About 12,000 acres total are irrigated with the recycled wastewater -- though that's just a drop in the bucket in farm-rich California.
"For most people - especially those not living in arid areas of the southwestern United States - the phrase "toilet to tap" elicits unpleasant images. Even in water-strapped California, only about 500,000 acre-feet of recycled water - just 1 percent of the total - are used each year. But population growth and other factors, including climate change, are dictating that California and other dry states become more efficient in their use of water. One water-treatment facility has found a way to really get the most out of its water, perhaps charting the course for other thirsty areas of California.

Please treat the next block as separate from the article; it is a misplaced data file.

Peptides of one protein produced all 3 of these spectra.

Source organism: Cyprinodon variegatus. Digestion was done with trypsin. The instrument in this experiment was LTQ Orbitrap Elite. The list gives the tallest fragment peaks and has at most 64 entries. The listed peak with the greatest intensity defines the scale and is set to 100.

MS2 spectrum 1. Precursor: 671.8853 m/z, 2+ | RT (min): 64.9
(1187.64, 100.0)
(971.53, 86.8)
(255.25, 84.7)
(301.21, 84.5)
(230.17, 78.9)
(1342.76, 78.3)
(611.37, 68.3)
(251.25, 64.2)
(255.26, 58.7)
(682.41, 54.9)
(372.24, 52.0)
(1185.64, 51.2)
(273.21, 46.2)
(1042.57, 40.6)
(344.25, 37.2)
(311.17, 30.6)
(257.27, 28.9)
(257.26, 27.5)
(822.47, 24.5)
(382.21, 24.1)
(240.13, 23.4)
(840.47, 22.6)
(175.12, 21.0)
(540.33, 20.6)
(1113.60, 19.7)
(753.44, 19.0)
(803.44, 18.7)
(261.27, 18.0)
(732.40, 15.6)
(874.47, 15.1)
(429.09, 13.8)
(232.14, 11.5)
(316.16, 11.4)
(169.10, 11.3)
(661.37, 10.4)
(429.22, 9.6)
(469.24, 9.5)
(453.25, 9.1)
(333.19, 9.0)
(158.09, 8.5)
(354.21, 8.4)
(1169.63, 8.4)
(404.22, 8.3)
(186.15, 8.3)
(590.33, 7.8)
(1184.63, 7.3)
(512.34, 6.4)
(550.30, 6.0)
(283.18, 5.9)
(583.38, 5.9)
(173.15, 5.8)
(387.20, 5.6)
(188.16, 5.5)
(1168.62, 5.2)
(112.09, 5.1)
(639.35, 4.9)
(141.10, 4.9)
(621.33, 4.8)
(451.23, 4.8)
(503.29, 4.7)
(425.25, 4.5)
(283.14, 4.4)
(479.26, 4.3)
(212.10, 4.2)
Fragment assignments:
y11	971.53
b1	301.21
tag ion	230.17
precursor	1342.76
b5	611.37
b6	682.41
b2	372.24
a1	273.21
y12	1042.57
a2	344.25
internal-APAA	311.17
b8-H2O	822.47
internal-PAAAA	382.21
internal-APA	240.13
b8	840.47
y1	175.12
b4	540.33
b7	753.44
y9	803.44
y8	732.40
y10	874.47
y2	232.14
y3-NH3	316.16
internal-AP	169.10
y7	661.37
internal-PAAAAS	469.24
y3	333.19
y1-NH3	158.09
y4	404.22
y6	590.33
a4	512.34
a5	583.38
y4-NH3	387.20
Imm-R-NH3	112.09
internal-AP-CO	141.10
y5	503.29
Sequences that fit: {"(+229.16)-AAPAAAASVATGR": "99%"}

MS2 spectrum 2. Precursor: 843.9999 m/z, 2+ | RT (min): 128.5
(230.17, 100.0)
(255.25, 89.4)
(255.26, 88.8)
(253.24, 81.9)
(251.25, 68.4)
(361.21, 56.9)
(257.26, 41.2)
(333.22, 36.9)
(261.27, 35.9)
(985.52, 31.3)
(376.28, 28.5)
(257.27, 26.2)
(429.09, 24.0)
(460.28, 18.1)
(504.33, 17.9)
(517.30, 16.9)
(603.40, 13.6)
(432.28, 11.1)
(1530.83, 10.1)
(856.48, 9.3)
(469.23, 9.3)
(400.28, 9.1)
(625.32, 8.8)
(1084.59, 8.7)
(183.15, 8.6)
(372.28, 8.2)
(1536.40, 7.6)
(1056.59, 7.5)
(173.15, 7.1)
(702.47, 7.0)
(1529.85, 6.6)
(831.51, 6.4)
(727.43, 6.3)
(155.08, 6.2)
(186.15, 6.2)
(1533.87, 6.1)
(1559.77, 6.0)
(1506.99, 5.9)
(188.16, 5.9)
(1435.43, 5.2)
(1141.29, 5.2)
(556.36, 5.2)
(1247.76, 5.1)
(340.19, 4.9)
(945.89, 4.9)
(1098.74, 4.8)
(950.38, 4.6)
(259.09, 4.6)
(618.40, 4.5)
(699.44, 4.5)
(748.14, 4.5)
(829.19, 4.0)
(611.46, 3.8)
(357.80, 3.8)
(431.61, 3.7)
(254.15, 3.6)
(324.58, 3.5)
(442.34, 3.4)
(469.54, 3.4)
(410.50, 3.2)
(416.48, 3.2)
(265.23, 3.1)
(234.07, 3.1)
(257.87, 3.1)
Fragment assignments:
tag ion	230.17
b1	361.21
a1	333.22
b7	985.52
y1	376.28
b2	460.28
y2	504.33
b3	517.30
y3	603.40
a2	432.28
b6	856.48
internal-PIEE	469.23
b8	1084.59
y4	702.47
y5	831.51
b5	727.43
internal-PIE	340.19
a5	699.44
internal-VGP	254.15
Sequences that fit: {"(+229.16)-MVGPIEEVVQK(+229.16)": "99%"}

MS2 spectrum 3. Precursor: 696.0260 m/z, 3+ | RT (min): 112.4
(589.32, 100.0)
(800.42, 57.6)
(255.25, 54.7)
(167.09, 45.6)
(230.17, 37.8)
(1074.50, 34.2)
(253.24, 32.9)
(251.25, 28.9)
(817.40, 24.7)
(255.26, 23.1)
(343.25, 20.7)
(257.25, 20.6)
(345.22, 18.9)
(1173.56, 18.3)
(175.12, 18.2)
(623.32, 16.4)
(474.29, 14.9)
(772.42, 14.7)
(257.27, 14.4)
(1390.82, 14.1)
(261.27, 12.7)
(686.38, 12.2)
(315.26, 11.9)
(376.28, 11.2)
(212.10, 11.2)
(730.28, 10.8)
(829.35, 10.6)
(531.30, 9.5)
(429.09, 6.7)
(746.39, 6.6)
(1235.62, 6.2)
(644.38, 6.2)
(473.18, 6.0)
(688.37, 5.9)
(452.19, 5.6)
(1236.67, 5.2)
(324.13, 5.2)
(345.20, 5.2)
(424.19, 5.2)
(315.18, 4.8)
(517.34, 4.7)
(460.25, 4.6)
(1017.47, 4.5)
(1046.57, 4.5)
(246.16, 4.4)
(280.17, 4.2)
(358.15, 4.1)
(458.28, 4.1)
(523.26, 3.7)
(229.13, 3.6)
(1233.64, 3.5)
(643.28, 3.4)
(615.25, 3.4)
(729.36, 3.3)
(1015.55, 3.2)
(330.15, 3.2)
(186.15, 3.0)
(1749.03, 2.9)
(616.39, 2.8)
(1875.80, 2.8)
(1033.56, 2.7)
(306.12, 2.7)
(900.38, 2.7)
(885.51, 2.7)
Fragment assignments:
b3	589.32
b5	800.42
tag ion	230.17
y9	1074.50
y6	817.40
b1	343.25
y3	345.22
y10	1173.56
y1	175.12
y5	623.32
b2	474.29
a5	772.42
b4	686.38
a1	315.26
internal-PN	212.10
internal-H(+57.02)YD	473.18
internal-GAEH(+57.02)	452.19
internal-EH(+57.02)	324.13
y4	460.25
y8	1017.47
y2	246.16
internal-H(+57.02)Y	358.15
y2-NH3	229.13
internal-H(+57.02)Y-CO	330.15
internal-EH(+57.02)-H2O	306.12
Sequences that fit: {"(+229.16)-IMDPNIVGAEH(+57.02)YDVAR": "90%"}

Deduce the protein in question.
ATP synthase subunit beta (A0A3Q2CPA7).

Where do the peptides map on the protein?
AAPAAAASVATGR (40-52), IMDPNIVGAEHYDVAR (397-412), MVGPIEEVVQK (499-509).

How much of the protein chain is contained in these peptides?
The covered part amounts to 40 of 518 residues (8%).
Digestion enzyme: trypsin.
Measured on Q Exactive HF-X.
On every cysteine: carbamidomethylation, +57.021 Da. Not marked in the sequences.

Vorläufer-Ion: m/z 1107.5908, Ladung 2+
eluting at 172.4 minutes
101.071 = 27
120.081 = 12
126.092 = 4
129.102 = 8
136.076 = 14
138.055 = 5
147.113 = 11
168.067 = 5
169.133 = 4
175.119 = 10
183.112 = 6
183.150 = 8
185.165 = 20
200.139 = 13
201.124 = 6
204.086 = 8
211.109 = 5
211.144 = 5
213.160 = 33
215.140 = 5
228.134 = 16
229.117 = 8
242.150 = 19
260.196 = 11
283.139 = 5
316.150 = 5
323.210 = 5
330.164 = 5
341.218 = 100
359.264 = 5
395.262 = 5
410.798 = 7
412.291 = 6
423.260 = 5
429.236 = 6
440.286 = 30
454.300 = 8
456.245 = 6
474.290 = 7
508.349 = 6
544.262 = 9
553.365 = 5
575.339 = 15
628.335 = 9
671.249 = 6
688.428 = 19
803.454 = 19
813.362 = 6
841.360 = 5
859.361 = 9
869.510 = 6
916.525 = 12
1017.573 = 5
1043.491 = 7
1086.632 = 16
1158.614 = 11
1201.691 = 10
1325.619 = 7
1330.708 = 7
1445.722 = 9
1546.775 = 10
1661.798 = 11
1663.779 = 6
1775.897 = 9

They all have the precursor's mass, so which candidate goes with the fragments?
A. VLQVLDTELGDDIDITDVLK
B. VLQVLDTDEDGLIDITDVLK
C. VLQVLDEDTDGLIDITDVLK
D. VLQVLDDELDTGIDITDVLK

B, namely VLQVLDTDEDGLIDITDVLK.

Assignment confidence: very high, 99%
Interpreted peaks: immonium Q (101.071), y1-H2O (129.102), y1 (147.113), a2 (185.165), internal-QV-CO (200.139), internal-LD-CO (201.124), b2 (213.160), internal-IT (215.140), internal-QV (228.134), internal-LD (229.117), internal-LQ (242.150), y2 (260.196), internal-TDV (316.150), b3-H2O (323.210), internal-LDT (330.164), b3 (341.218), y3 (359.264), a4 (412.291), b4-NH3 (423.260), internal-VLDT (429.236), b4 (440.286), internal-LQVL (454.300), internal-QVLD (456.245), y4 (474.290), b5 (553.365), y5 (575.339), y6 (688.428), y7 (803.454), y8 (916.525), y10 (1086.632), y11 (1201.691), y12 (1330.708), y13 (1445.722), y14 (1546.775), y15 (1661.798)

"Not only were we the first, but we're the largest raw-food crop-water recycling project in the world [that] we know of," says Keith Israel, general manager of the Monterey Regional Water Pollution Control Agency. The agency's regional treatment facility, which blends into the flat agricultural terrain so completely that you might not know it existed unless you were told, intercepts 20 million gallons of sewage water from 12 communities dotting the Monterey Bay coastline every day, treating the wastewater and recycling it to 30 Castroville growers via a system of purple pipes."